At the shop where I get my morning coffee, the pie and soft drink deal usually in the window has been replaced with a picture of a well known local identity and “Vote 1” in big letters.
Further down towards the entrance, there’s another face with the same message. It gets a bit like that at this time every four years – the faces become blurred, the messages strikingly similar.
Tomorrow, Penrith residents will moan and groan as they head to their local polling booth to cast their vote for somebody they’ve probably never heard of, representing a ward they didn’t even know they lived in.
The good news is, a cheap sausage sizzle will probably be on offer. Tomorrow is indeed an important day, and whilst Local Government elections hardly produce the fanfare of their State and Federal counterparts, the truth is that the result of tomorrow’s poll is actually very important.
Decisions made at Council level affect the nitty gritty of your everyday lives, often more than what happens higher. Many have said they don’t know who is standing or what they represent, and hopefully we clear that up today with a significant feature that profiles every lead candidate on each ticket.
Candidates speak in their own words, and leave it up to you to sort the well intentioned from the glory chasers. It wouldn’t be a Penrith election without a little bit of controversy and I would like to quickly address the claims made by councillor Marko Malkoc in a Sunday newspaper last weekend.
The Weekender, myself and journalist Cassandra O’Connor have been aware of this story for several weeks and we have treated it very seriously given the veracity of the allegations being aired.
However, we made a decision not to report those allegations on the basis of several things, including the timing of them being shopped around to the media.
The fact that this story ultimately broke six days before an election, despite the incidents apparently happening some time ago, is very telling. I’m not here to be judge and jury, nor am I declaring Cr Malkoc’s allegations true or false, but the timing combined with a severe lack of proof led to us taking the responsible decision to not print the allegations.
Clearly, The Sun Herald saw something we didn’t. When you consider what this election is actually about – electing community representatives to make responsible decisions about the area in which we live and the rates we pay – voters could be confused about who’s who and what’s what.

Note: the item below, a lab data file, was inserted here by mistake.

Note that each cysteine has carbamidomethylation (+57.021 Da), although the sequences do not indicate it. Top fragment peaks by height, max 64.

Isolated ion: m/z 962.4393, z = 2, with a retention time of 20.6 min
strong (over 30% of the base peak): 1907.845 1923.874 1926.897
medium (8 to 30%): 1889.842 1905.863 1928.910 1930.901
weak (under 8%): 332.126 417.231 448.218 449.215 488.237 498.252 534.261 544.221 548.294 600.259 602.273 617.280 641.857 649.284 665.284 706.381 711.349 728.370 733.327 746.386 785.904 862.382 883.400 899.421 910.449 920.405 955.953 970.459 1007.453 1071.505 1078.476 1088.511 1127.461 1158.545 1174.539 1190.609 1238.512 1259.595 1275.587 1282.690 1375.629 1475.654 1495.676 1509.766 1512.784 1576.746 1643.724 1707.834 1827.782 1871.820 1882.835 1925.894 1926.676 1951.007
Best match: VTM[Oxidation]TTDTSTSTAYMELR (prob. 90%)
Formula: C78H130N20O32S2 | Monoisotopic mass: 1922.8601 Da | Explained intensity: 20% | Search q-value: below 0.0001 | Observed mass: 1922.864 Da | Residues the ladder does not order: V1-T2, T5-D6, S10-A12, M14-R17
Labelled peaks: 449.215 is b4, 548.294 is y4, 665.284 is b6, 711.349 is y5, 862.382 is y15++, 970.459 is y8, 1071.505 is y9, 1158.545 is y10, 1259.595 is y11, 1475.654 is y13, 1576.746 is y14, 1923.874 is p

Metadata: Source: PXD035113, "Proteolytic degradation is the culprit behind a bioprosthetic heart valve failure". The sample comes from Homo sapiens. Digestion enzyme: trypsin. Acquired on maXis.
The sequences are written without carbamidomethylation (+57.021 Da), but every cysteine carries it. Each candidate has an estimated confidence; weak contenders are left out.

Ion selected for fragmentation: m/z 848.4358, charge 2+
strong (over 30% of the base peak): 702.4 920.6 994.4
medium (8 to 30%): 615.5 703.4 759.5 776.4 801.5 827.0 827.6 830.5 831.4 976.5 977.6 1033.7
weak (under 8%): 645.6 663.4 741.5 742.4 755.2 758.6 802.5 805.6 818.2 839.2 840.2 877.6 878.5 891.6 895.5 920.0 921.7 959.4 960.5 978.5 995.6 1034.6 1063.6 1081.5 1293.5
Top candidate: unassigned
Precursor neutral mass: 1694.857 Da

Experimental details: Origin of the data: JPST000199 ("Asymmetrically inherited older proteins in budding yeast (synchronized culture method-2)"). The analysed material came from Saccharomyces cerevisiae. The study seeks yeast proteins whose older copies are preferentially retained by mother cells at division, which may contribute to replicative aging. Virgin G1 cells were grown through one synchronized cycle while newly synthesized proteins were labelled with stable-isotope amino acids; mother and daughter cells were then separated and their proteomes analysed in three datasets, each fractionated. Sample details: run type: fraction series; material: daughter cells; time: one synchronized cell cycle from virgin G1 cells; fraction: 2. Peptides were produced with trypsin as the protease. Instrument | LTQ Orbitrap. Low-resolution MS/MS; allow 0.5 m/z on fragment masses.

This is highlighted most by the carbon tax, which has got a run from a number of candidates over the last month. The carbon tax is in no way a local issue nor will the problems surrounding it ever be solved in the Council chambers.
But, it’s the buzz term of 2012 and hence it is hardly surprising that it is being used as a vote-grabbing tool. There’s been some positive local announcements, too, but no candidate has a run a particularly strong, standout campaign.
There’s of course a rather bizarre twist in this election in that no Liberal candidates have been endorsed, forcing Liberal Party members to run as Independents.
This is a confusing, farcical situation that has forced such candidates to be rather creative with their election material to get the point across that their political background and allegiance is with the Liberals. In the process, the electorate just gets more and more confused.
For those who follow local Council closely, you will go to the ballot box tomorrow with some form of confidence that you know what’s been achieved, what hasn’t and who the right people are to take the city forward.
For those who don’t follow things so closely, my comment would be this: The vast majority of people who have put their hand up for election tomorrow have done so because they are passionate about Penrith. No matter what their histories, day jobs or CVs say, most care about this city and want a say in its future.
Of course, the odd candidate whose intentions are poor will always slip through, but we’re usually smart enough to avoid them. I’m one who believes that if you don’t want to vote tomorrow, you shouldn’t have to.
The vote of somebody who is passionate about who is elected should not be of the same value as someone who couldn’t care less. But the reality is that all of us have to vote, and hence, we would be foolish not to make it count. If you choose not to care, you have little right to expect others to care in return.
This current Council has done a pretty good job in a time of immense change and growth in Penrith. It’s up to you to make sure the next Council matches or exceeds that.